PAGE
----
- Siege of Rome: The Ostrogoths under Totila besiege Rome for the third time, after Belisarius has returned to Constantinople. He offers a peace agreement, but this is rejected by Emperor Justinian I.
- Totila conquers the city of Perugia (Central Italy) and stations a Gothic garrison. He takes bishop Herculanus prisoner, and orders him to be completely flayed. The Ostrogoth soldier asked to perform this gruesome execution shows pity, and decapitates Herculanus before the skin on every part of his body is removed.
- In the Circus Maximus, first and largest circus in Rome, the last chariot races are held.
- January - At the Battle of Ciiil Conaire in Ireland, Ailill Inbanda and his brother are defeated and killed.
- Agila I succeeds Theudigisel as king of the Visigoths, after he is murdered by a group of conspirators during a banquet in Seville.
- Spring – Lazic War: The Byzantine army under Bessas combines forces with King Gubazes II, and defeats the Persians in Lazica (modern Georgia) in a surprise attack. The survivors retreat into Caucasian Iberia.
- The Romans unsuccessfully besiege Petra, Lazica.
- c. 549–564 – Transfiguration of Christ, mosaic in the apse, Church of the Virgin, Saint Catherine's Monastery in Egypt, is made.
- Fifth Council of Orléans: Nine archbishops and forty-one bishops pronounce an anathema against the errors of Nestorius and Eutyches.
- Bishop Maximianus of Ravenna consecrates the Basilica of Sant'Apollinare in Classe.
- The Roman Catholic Diocese of Ossory (which still exists) is founded in Ireland.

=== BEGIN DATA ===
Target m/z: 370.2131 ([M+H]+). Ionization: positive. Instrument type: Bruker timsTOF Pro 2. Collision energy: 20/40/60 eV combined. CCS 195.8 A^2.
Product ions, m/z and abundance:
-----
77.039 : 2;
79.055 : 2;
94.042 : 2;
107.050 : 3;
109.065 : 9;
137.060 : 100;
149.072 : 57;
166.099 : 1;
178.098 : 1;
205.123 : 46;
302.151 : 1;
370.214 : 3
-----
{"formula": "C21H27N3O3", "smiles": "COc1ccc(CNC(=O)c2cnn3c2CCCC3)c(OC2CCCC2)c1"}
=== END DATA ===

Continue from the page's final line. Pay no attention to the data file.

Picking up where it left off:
- Authari, king of the Lombards (approximate date)
- Columbanus, Irish missionary (or 543)
- Galswintha, Neustrian queen, married to Chilperic I (d. 568)
- Garibald I, duke of Bavaria (d. 591)
- Pope Gregory I (approximate date)
- John of Biclaro, Visigoth chronicler (approximate date)
- Myrddin Wyllt, Welsh legend (approximate date)
- Su Wei, high official of the Sui Dynasty (d. 623)
- Xiao Min Di, emperor of Northern Zhou (d. 557)
- Xiao Ming Di, emperor of the Liang Dynasty (d. 585)
- Brunhilda, queen of Austrasia (approximate date)
- Columbanus, Irish missionary (d. 615)
- Jing Di, emperor of the Liang Dynasty (d. 558)
- Wu Di, emperor of Northern Zhou (d. 578)
- Dugu Qieluo, empress of the Sui dynasty (d. 602)
- Jing Di, emperor of the Liang dynasty (d. 558)
- Yuwen Xian, prince of Northern Zhou (d. 578)
- Abd Allah ibn Abd al Muttalib, father of Muhammad (d. 570)
- Fei Di, emperor of Northern Qi (d. 561)
- Peter, Byzantine general (d. 602)
- Pei Ju, official of the Sui dynasty and Tang dynasty (d. 627)
- Zhu Manyue, empress of Northern Zhou (d. 586)
- Dignāga, Buddhist founder of Indian logic
- Dionysius Exiguus (approximate date)
- Fridolin of Säckingen Irish missionary
- Vedast, Frankish bishop
- Vitiges, king of the Ostrogoths
- Yifu, empress of Western Wei (b. 510)
- Yujiulü, empress of Western Wei (b. 525)
- Benedict of Nursia, monasticist (b. 480)
- Octa, king of Kent (approximate date) (b. 500)
- Adolius, Byzantine officer
- October 18 – Wenna, Cornish saint (approximate date)
- Dionysius Exiguus, inventor of the Anno Domini era (approximate date)
- Solomon, Byzantine general and prefect of Africa
- October 12 – Mobhí Clárainech, Irish abbot and saint
- Stotzas, Byzantine rebel leader
- Approximate date
- February 10 – Scholastica, Christian nun
- March 21, death of twin brother of St Scholastica, Saint Benedict, famous for building the Monastery of Mt Cassino and for his Benedictine Monastic Rule, Patron Saint of Europe, dies
- Death of Arthur Pendragon in the Battle of Camlann (in Arthurian legend).
- Gao Huan, general of Northern Wei (b. 496)
- Maelgwn Hir ap Cadwallon, king of Gwynedd (approximate date)
- Theudebert I, king of Austrasia (or 548)
- Tribonian, Byzantine jurist and author of the Codex Justinianus
- April 13 – Lý Nam Đế, emperor of Vietnam
- June 3 –Clotilde, Christian wife of Clovis I and ancestress of the succeeding Merovingian kings. (b.474)
- June 28 – Theodora I, Byzantine Empress
- Carcasan, king of the Ifuraces (Algeria)
- Chen Daoten, father of Xuan Di (or 549)